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"Safety" Tips for ITIL-Based Service Support


Feb 1, 2007
By

Mike Tainter





Use templates for standard service calls: Each recurring service call should have a unique template that enables the service desk to provide consistent support or assignment to the correct support group.

Open and close requests at the service desk: This best practice ensures the incidents are closed in the same manner and customers are informed of the resolution.

The service desk agents should then review each completed incident to determine if the customer is satisfied and the resolution summary is meaningful to the customer and can be used for future incidents.

Do not attempt to perform root-cause analysis before restoring the incident. Too often, organizations focus on the root cause of incidents, increasing the duration of the outage. Personnel involved in managing incidents should focus on service restoration and leave root cause analysis to problem managers.

Problem Management

Schedule regular incident reviews: Create a weekly meeting to review all incidents where the root cause was not removed. Reporting on these types of incidents can be easily accomplished by creating a simple completion code such as, "Resolved, root cause not removed." This enables problem managers to quickly identify the incidents that need to be analyzed on a weekly basis.

Focus on customers, not infrastructure: The tendency here is to focus on the most troublesome infrastructure. However, the goal of effective IT service management is to focus on customers. To this end, problem managers should sort recurring incidents by line of business and address the business unit with the most issues.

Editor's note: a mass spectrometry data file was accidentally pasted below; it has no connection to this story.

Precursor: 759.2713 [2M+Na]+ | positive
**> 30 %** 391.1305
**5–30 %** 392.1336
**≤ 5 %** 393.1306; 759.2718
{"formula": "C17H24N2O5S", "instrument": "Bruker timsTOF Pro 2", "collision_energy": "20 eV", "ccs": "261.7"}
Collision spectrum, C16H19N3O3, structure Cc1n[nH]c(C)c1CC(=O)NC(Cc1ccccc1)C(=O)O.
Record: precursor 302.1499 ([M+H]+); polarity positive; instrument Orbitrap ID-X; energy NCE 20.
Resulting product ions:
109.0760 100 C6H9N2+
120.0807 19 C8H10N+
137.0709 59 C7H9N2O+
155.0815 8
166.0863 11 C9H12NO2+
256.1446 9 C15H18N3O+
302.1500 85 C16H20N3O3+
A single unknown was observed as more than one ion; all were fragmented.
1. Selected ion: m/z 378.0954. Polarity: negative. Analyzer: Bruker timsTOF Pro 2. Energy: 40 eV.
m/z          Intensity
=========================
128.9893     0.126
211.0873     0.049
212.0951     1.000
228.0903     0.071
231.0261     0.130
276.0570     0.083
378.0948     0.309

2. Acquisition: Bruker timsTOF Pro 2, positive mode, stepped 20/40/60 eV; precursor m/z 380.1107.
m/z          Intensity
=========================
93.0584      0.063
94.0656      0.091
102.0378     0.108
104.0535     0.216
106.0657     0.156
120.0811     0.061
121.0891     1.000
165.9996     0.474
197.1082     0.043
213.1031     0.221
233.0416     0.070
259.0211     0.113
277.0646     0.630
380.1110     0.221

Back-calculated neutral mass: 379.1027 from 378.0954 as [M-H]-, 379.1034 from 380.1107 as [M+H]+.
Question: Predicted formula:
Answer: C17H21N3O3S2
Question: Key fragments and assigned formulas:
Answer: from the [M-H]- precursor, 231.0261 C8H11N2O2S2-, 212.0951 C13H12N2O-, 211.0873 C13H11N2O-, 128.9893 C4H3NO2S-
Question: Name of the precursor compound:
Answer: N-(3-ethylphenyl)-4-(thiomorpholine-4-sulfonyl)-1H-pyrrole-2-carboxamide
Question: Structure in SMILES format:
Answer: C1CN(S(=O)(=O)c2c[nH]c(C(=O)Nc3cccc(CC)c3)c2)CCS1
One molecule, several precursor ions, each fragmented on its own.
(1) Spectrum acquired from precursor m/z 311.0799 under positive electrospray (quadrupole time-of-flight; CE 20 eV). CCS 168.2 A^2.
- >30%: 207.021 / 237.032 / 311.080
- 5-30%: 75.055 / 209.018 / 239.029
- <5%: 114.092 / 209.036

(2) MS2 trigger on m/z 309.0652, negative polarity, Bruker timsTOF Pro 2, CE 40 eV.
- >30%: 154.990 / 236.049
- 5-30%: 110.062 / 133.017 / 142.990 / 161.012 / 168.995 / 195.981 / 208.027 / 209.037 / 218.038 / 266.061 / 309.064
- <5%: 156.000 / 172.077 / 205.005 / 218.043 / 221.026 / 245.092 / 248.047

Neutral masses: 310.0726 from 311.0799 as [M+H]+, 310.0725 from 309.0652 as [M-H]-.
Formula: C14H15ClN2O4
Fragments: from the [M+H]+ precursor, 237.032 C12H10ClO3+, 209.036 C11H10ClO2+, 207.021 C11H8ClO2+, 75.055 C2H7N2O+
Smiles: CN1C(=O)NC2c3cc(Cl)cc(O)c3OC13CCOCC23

Identify actual causes vs. blame: Even though actual cause can sometimes be attributed to human error, the real cause may be due to lack of understanding of the process or training.

Change/Release Management

Use change models: Creating standard change models leads to effective and consistent implementation of changes. Developing the workflow of standard changes ensures they are implemented in the same manner every time.

Adhere to the change process: An urgent or emergency change is one implemented for service restoration. Too often, organizations use an emergency change process just to circumvent the normal process.

Appoint a change manager experienced in ITIL: The critical nature of change management requires a solid understanding of the process and its inter-relationships with all the other processes.

Release management is all about execution: Ensure your change management process is in place in order to provide the inputs to release management, such as: build standards, backout plans, testing plans, etc.

Configuration Management

Couple with change management: In order to keep configuration items up-to-date, update the configuration management database (CMDB) as part of every change. The configuration manager should only make modifications to items in the CMDB when an approved change is in place.

Freeze changes before you populate your CMDB: Prior to populating the CMDB, set a policy to freeze all changes. Once you populate the items into the CMDB, control all future modifications through change management.

Follow a defined process to populate the CMDB: Create a logical process such as, populate all physical infrastructure, create relationships for the physical infrastructure, add commercial off-the-shelf software including relationships, then populate business and custom applications (preferably using industry-standard mapping tools).

The path to adopting ITIL can look daunting and unattainable if viewed as a whole. Using these tips can help you focus your adoption and ensure you do not create an umanageable process. As with all things, quality takes time and is only accomplished with clear goals.

Michael Tainter is Forsythe’s ITSM practice manager. He has been managing technology and large scale projects for more than 20 years. His expertise encompasses IT service management, ITIL, operations management, process design, IT operations support system development, and IT logistical requirements for a wide variety of organizations including highly-mobile global organizations.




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